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Crime Stoppers Queensland taking action to end the illegal trade of wildlife

Did you know wildlife and environmental crime is big business on the black market and has become one of the largest threats to Australia’s most threatened species?

27.10.2022 News

Crime Stoppers Queensland is taking action against wildlife trafficking (worth AU $30 billion globally each year), launching Australia’s first Wildlife Crime and the Law teaching resource – available for Queensland students from Years 7-10.

The teaching resource follows the ongoing partnership between Crime Stoppers Queensland and the Australia Zoo Wildlife Warriors to offer cash rewards for information that leads to arrests or charges for wildlife crime.

In addition to more than 45 different links to videos, websites, apps and worksheets, the Wildlife Crime and the Law theme pack offers flexible lesson ideas that cover:

  • Biosecurity and wildlife crime
  • Wildlife, biosecurity and the law
  • Wildlife crime in Australia
  • Break the Chain campaign
  • Reporting wildlife crime

Crime Stoppers Queensland State Manager Renae Long said educating the younger generation was vital in the ongoing fight against wildlife trafficking.

“Our nation’s exotic reptiles, amphibians and birds are highly prized and command big prices on the black market here and overseas, with the pet trade hungry for our lizards, snakes and bird species such as parrots and cockatoos,” said Mrs Long. “We need to partner with everyone in the community to make a difference.

“During transportation, these animals are often bound by tape and packed into small containers for anywhere from a couple of hours to a few days. By the time they arrive overseas, animals have often suffered from dehydration and a lack of oxygen, while some sadly die during the journey.”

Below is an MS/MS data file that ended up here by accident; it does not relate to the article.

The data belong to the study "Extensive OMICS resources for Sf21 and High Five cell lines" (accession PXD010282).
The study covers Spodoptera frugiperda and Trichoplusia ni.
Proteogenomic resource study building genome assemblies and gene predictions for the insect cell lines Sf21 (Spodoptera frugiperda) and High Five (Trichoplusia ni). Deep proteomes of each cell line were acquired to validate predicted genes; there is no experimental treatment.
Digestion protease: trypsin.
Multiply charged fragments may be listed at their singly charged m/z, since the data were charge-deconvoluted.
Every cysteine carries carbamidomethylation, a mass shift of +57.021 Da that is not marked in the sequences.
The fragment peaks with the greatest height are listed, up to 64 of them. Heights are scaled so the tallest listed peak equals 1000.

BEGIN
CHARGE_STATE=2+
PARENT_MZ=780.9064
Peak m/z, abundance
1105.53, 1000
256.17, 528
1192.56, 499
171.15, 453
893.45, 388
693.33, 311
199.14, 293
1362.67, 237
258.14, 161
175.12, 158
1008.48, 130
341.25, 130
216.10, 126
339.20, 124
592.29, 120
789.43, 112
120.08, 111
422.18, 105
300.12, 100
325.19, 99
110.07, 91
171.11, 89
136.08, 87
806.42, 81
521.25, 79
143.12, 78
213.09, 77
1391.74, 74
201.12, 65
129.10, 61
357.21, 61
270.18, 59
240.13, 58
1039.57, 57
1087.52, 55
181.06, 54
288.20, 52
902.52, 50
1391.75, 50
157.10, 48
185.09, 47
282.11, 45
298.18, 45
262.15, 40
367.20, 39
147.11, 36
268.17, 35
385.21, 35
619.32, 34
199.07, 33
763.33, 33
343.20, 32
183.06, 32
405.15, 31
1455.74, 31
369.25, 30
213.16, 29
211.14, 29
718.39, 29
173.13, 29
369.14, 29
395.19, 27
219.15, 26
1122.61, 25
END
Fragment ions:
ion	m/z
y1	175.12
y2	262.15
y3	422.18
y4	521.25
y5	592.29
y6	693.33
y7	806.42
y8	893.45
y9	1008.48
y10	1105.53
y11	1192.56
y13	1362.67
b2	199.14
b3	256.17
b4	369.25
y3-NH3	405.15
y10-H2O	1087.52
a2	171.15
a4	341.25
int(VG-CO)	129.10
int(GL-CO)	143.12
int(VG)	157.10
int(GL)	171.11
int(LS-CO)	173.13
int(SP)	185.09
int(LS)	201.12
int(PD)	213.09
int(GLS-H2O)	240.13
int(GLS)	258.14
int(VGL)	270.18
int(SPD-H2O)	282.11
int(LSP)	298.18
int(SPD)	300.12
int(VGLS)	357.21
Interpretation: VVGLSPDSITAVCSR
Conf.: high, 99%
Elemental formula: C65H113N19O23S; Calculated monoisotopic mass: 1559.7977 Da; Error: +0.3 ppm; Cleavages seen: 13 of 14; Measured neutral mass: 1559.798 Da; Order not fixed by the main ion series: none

Bright colours and their exotic nature see Australian snakes & other reptiles illegally trafficked overseas, while native birds such as rainbow lorikeets and peach-faced cockatiels are also highly valued on the international pet market because of their unusual colourings, behaviours and genetic traits.

“Everyone can play a critical role when it comes to the fight against wildlife crime by sharing what they know or suspect with Crime Stoppers, without the need to say who they are or get involved,” Ms Long said. “Our latest teachers’ resource actively engages our next generation so they understand what they can do to help stop wildlife crime.”

Wildlife conservationist Terri Irwin said, “Australia Zoo is proud to support Crime Stoppers Queensland with the launch of Australia’s first Wildlife Crime and the Law teaching resource. Through our state-wide partnership, we’ve been able to increase awareness around protecting wildlife from illegal criminal activity,” said Terri

“The Australia Zoo Wildlife Hospital has admitted patients who were intentionally harmed in the wild, from a possum shot with an air rifle pellet, to a brush-turkey covered in spray paint, and magpies poisoned with a chemical substance. We must do more to inform and educate, so that our beautiful wildlife can thrive in their natural habitat, where they belong.”

The Wildlife Crime and the Law theme pack is the seventh in the suite of nationally available materials, which provide flexible content and lesson ideas, resources and assessments for teachers, who can select lesson ideas in any order to best suit the interest and needs of students.

Existing theme packs that are already part of the suite explore cybercrime, the justice system, crime laws, law enforcement and the role of citizens in relation to crime, including how Crime Stoppers can help. Teachers can access the resource through Scootle, a national digital repository of teacher resources made available by Education Services Australia as well as on the Crime Stoppers Australia website.